Wednesday, August 7, 2013

Hints on Medical Practice Start-Up

medical practice startup
With many medical practices merging or selling to hospitals, it is a pleasant surprise that one of our books The Medical Practice Start-Up Guide, continues to be a best-seller.  The book is by Marc Halley, CEO of The Halley Consulting Group. Following are highlights from an interview between me (NC) with Marc Halley (MH).







NC:  Marc, can you give us the top five things that any new physician do to protect the business?

MH: 
  1. Choose the right partners. And I use that term broadly,meaning, as a new physician, I want to associate and affiliate with the right hospital in a community. And if I’m joining others, certainly with the right physicians, with the right medical staff, certainly affiliate with the right counselors (accountants, lawyers) in a particular market.
  2. Be prepared to work on the business as well as in the business. I am trained, as the clinical expert, as a physician, to come into a medical practice setting and work in the business. But, in addition, I have to pay attention to the business itself and take time to work on that business.
  3. Invest in the right supporting talent. I may have the skills as a physician, but I cannot practice medicine alone. I have to have an excellent officer manager, and great staff members.
  4. I need to protect against loss, particularly today. We live in a very litigious society, and insurance such as professional liability insurance is essential.
  5. Finally, making sure that I have adequate financing or capital, the dollars needed to start my business and to maintain it as it grows.
NC: Marc, you started out by saying that some of the important criteria is finding the right associates and also the right staff. What should a new physician look for, or how do they find the best staff members?

MH: We recommend that physicians really focus their energy initially on finding the right office manager, somebody who can help them run the daily business side of practice. We use in our own organization the principles discussed by Bradford Smart in his book entitled "Topgrading: How Leading Companies Win by Hiring, Coaching and Keeping the Best People"

And for a manager, use a set of questions to make sure that the candidate has the correct skills. It’s more than a personality match. It’s more than just the technical skills. This individual has to come highly recommended, and with great people skills as well. To find people like good office managers and other support staff, we prefer personal referrals, someone who’s willing to go offline and say, “I know an individual you ought to go talk to,” or, “I’m going to refer somebody to you who’s really terrific.” We like those kinds of personal referrals because they come with a testimonial.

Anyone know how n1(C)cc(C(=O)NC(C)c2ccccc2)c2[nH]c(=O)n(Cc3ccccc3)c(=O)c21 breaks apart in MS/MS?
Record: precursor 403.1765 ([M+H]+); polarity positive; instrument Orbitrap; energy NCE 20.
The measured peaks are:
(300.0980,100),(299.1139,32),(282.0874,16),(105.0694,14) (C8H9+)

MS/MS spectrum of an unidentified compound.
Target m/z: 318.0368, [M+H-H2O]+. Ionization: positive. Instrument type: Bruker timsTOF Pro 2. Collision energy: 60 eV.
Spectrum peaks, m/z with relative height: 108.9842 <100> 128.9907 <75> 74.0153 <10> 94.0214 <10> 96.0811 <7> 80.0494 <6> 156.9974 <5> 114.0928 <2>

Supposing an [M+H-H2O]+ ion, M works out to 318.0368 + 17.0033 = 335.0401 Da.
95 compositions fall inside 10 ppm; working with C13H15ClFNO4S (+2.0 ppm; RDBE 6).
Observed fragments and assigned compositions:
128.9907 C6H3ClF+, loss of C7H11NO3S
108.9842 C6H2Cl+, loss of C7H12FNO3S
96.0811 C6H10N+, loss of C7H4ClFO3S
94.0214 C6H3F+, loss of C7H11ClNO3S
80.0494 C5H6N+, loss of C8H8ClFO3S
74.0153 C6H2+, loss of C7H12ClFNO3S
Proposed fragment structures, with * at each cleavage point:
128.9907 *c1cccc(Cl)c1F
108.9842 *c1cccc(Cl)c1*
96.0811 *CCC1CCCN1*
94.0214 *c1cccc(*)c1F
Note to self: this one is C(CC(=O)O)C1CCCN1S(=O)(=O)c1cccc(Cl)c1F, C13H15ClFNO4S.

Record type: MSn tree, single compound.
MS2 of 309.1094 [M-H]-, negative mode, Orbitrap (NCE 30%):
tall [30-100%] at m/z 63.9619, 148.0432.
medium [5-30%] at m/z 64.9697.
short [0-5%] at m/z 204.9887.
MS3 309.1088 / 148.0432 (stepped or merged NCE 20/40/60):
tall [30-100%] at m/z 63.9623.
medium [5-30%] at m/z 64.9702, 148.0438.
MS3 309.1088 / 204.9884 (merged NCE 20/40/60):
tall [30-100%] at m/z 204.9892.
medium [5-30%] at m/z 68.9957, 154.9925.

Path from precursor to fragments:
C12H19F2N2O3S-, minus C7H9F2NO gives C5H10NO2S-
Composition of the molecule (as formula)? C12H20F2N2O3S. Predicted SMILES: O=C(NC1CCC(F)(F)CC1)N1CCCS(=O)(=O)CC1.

NC: In your book you talk about the “highest and the best use”of staff. What do you mean by that?

MH: Well, highest and best use staffing is a concept that we developed some years ago as we recognized that there were three primary roles in a medical practice, and every other role is secondary. The three primary roles that have the most to do with the clinical and service quality of our practice, as well as the productivity of our physicians, involve the physician himself or herself, the clinical assistant as another primary role, and the receptionist. 

The highest and best use staffing basically is making sure that those three primary roles are doing what only they can do. In other words, the physician is doing work that only a physician can do and delegating everything else so that he or she can maximize the productivity and the service. 

Secondly,that the clinical assistant has two major roles. One is to ensure the comfort and safety of the patient and then, secondly, to make sure that the physician is being productive. 

And then, thirdly, the receptionist has a role to greet every patient properly, make sure the data is verified on the insurance and demographics, and then make sure that patient is comfortably cared for in the reception area of the practice before going back into the clinical area. 

Every other position is a secondary role and supports those - the physician, the clinical assistant and the receptionist - to accomplish their task. That’s highest and best uses of those staff members. 

If you enjoy reading the blog entries in "Solving Problems in the Medical Practice" you may want to check out all the great products at Greenbranch Publishing.

(photo credit: pic via photopin cc